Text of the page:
Melmoth review: elegant and atmospheric return to Victorian gothic
Sarah Perry reanimates Maturin’s Byronic character to eerie and human effect
Sarah Perry: her “Melmoth” is packed with the gothic hallmarks of its Romantic lodestar, Charles Maturin’s “Melmoth the Wanderer”.
Written by an eccentric Irish curate, Charles Maturin, Melmoth the Wanderer (1820) is a bizarre gothic romance. “A novel”, as the protagonist of Sarah Perry’s latest work suggests, that “nobody reads”. Even if that’s not quite true, the relative obscurity of Maturin’s book is undoubtable. Maturin’s novel relates the torments of its Byronic title character, Melmoth, who has made a pact with the devil in return for 150 more years of life, and is left to search the world for a victim to release him from it. Travelling between rural Ireland, India, London and Spain, the novel is long and odd and wonderfully weird.
Written “after” Maturin’s work (and dedicated in his memory), Sarah Perry’s Melmoth is packed with the gothic hallmarks of its Romantic lodestar. The imagery is eerie (chairs left overnight in empty fields for supernatural visitors, jackdaws shattering windows with their beaks, swans encrusted in the frozen Vltava); there are discovered documents, footnotes (often matter-of-fact and quietly devastating), and compiled histories in which a black, ghostly figure moves, always watching, from 17th-century England to Prague, Egypt, and 20th-century Manila.
Helen Franklin, an Englishwoman living in Prague, becomes heir to some documents compiled by her late friend, the university scholar Dr Karel Prazan, in which he is tracing the appearances, over time, of a dark woman, Melmoth (also Melmotte, Melmotka). Perry’s female incarnation of Maturin’s antihero, Melmoth is also reconceived as “the witness”, rather than solely “the wanderer”. Appearing at moments of stress or acute guilt, she tries to convince mortals she has witnessed committing terrible acts to join her in her wandering. Folksongs, novels, letters and diaries are discovered, where “the witness” seems to have appeared, but these swiftly become personal, as the histories of the various characters are revealed and coalesce around Helen, who is running from the haunting guilt of an act committed years before in Manila.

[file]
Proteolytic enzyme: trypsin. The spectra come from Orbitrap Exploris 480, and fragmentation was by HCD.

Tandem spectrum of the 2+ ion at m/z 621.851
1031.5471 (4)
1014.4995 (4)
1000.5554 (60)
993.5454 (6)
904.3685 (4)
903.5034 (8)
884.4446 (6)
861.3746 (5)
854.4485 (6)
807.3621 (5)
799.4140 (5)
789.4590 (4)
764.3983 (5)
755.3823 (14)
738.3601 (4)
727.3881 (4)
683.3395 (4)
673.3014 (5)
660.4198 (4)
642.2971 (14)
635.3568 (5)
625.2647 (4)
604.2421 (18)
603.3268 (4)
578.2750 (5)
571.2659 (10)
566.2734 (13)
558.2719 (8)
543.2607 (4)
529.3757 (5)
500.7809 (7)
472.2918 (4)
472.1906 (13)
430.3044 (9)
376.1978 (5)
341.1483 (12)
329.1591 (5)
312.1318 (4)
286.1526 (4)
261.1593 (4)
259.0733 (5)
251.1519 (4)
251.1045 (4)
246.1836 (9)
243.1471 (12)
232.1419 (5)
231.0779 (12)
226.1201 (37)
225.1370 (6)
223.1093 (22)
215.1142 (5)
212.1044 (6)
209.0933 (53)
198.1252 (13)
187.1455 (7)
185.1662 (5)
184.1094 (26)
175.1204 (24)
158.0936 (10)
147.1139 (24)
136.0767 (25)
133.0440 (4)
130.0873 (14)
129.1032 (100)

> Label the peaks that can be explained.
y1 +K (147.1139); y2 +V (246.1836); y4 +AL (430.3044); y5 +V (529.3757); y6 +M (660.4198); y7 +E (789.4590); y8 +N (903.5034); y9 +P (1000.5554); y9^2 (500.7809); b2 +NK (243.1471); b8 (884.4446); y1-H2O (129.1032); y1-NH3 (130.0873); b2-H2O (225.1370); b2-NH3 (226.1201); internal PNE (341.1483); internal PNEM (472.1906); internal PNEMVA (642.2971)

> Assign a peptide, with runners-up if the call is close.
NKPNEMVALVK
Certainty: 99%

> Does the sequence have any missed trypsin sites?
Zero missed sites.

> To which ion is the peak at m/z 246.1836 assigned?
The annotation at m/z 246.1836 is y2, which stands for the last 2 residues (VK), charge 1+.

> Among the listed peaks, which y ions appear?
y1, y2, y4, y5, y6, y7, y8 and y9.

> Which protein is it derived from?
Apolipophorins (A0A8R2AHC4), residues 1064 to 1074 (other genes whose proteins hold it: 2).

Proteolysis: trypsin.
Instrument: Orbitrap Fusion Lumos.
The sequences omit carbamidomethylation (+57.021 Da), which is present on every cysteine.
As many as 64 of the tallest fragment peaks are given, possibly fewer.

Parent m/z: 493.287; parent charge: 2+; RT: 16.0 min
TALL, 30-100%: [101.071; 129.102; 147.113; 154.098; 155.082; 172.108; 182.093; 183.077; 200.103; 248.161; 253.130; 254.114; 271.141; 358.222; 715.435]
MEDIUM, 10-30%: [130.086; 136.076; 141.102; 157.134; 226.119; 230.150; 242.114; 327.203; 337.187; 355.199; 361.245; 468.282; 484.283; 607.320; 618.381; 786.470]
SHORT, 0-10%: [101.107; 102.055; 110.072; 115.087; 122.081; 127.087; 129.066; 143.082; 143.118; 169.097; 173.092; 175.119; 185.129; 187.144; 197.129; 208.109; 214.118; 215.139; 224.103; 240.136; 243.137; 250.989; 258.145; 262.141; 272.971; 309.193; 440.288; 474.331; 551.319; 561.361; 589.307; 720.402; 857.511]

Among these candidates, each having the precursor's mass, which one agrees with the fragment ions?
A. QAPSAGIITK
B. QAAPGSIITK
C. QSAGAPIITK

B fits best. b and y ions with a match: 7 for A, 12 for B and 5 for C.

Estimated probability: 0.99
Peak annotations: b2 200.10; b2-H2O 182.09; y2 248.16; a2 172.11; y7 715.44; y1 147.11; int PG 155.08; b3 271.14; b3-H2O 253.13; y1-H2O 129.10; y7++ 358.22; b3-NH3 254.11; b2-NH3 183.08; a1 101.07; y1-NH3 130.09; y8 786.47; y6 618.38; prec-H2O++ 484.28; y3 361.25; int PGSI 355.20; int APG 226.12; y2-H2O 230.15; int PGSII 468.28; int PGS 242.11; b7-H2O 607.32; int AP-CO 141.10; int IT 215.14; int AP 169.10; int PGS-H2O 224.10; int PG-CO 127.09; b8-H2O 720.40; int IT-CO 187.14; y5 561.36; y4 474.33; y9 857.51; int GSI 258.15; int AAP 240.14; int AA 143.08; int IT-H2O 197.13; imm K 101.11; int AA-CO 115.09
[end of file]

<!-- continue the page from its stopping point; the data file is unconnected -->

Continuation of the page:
In Melmoth, the prose is rich, elegant, atmospheric – the sentences carefully made, full of turns and delicate, closely observed detail. Perry can sketch a character in the sort of quick accuracy that is the hallmark of her Victorian model. One character is “tall, and carefully thin” (how much work that “carefully” does), another is like “a piece of mirror hanging on a wall: empty, unless another man walked past”. The prose is so luscious, in fact, that at times it feels as though it has been worked at the expense of character and plot. Perry’s eye is so sharp, so attuned to detail and so beautiful at phrasing, that sometimes the characters are described vividly, but not always developed. The tension of the gothic novel, too, is lost somewhat in Perry’s present tense narration, and so Melmoth starts off rather slowly, although the novel is more than capable of ratcheting up the suspense (as we see in the final pages).
If, in the early stages, the novel can feel lacking in substance, as with all good artistic symbols (Melville’s whale, or Woolf’s lighthouse), Melmoth accrues meaning and subtlety as the narrative progresses, becoming a sign of witness, of collective and personal guilt, of repression, and of the unconscious making itself present, disruptive. As we read on, the puzzle accrues complexity, and the threads pull together in a flourish of plotting.
The horrors listed in Melmoth are brutal and described in haunting detail – sacks scattered on a seashore, each containing the body of a child; a woman burning slowly in an underfunded hospital after an acid attack; a baby with a broken neck. This is a novel with an unexpected social conscience, a true return to the Victorian gothic. The story leads Karel, the scholar, to England, where he becomes an unexpected witness to deportations, to detention centres, to the mistreatment of asylum seekers. He concludes “there is no Melmoth, there is nobody watching, there is only us. And if there is only us, we must do what Melmoth would do: see what must be seen – bear witness to what must not be forgotten.”
Perry is also heartbreakingly acute on the power of witnessing in personal terms: at one point, Helen’s lover “looked at her lovingly, and in doing so made her worth loving”. The act of looking also becomes a responsibility, with Perry probing its transformative effect. Through the novel’s expansive scope, the present-day narrative chimes with a history of empire, racism, war, systematic violence, and Perry shows these to be interconnected, ongoing, exploring their resonances over time and geography.
Above all, Melmoth is a truly human novel, a plea for responsibility, for witness, for the need to avoid abandoning oneself to guilt, to resist being overwhelmed. At the end, Helen cries out in realisation, “I do have hope, I feel it in here like a pain!” In this novel, Perry herself becomes a sort of Melmoth, showing us horrors, encouraging us to witness, to make connections, and to change.